M&A transactions typically include a working capital (W/C) adjustment as a component of the purchase price. The acquirer wants to insure that it acquires a target with adequate W/C to meet the requirements of the business post-closing, including obligations to customers and trade creditors. The target wants to receive consideration for the asset infrastructure that enabled the business to operate and generate the profits that triggered the acquirer’s desire to buy the business in the first place. An effective W/C adjustment protects the acquirer against the target initiating (i) accelerated collection of debt, or (ii) delayed purchase of inventory/selling inventory for cash or payment of creditors. The typical W/C adjustment includes the delta between the sum of cash, inventory, accounts receivable, and prepaid items minus accounts payable and accrued expenses. In terms of measuring the W/C, the definitive agreement will include a mechanism that compares the actual W/C at the closing against a target level, which target level is viewed as the normal level for the operation of the business based on a historical review of the target’s operations over a defined period of time. Certain unusual or atypical factors, “one-offs”, add-backs, and cyclical items will also be considered as part of the W/C calculation. The true-up resulting from the post-closing W/C adjustment will usually occur within a few months of the closing and, to the extent that disputes between the parties arise concerning the calculation, dispute procedures are set forth in the definitive agreement.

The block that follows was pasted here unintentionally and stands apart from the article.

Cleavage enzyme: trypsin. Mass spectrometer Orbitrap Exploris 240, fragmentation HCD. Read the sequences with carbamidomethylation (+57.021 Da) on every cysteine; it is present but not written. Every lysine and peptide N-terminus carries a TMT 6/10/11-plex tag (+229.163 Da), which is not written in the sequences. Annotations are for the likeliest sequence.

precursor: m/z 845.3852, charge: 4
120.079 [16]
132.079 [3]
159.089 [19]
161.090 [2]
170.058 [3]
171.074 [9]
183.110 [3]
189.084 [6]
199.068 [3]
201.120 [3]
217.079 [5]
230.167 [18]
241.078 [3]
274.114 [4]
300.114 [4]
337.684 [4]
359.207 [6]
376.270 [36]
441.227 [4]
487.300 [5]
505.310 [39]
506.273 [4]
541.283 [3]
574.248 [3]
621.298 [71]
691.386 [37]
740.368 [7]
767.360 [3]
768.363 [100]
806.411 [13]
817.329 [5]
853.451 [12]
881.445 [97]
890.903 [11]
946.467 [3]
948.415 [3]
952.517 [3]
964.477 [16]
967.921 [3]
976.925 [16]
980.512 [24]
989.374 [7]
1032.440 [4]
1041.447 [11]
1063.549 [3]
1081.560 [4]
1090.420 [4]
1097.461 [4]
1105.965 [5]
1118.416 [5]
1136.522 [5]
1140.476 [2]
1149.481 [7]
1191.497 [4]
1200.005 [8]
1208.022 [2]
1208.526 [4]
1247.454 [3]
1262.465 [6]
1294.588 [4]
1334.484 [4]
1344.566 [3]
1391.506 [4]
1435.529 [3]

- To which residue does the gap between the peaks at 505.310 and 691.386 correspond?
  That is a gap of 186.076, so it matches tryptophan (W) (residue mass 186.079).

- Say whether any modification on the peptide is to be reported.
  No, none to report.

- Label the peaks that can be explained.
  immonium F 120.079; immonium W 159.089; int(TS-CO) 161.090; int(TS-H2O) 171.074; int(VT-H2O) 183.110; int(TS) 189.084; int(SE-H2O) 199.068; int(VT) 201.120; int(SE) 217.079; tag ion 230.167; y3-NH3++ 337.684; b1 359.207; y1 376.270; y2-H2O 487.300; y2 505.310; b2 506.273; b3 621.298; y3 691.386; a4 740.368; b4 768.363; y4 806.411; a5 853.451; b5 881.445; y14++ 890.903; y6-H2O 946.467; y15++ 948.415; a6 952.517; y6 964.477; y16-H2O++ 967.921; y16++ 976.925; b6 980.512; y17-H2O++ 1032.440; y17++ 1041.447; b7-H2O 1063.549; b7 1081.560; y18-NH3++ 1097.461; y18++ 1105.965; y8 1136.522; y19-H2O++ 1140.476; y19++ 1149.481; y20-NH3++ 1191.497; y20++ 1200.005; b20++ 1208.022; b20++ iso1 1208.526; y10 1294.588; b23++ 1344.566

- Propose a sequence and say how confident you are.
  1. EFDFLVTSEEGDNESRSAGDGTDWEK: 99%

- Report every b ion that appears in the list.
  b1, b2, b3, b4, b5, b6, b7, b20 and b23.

The letter of intent should clearly indicate any contingency to the payment of the purchase price in a transaction, including any escrow and any earn-out. The purpose of an escrow is to provide recourse for an acquirer in the event there are breaches of the representations and warranties made by the target (or upon the occurrence of certain other events). Although escrows are standard in M&A transactions, the terms of an escrow can vary significantly. Typical terms include an escrow dollar amount in the range of 10% to 20% of the overall consideration with an escrow period ranging from 12 to 24 months from the date of the closing. Earn-out provisions are less common and are most often used to bridge the gap on valuation that may exist between the target and the acquirer. Earn-out provisions are typically tied to the future performance of the business, with the target and/or its stockholders only receiving the additional consideration to the extent certain milestones are met. When drafting earn-out terms, it is important to have the milestones be as objective as possible. Typical milestones include future revenue and other financial metrics. From the target’s perspective, the concern with earn-outs is that post-closing the target loses control over the company and decisions made by the acquirer post-closing can dramatically impact the ability to achieve the milestones that were established.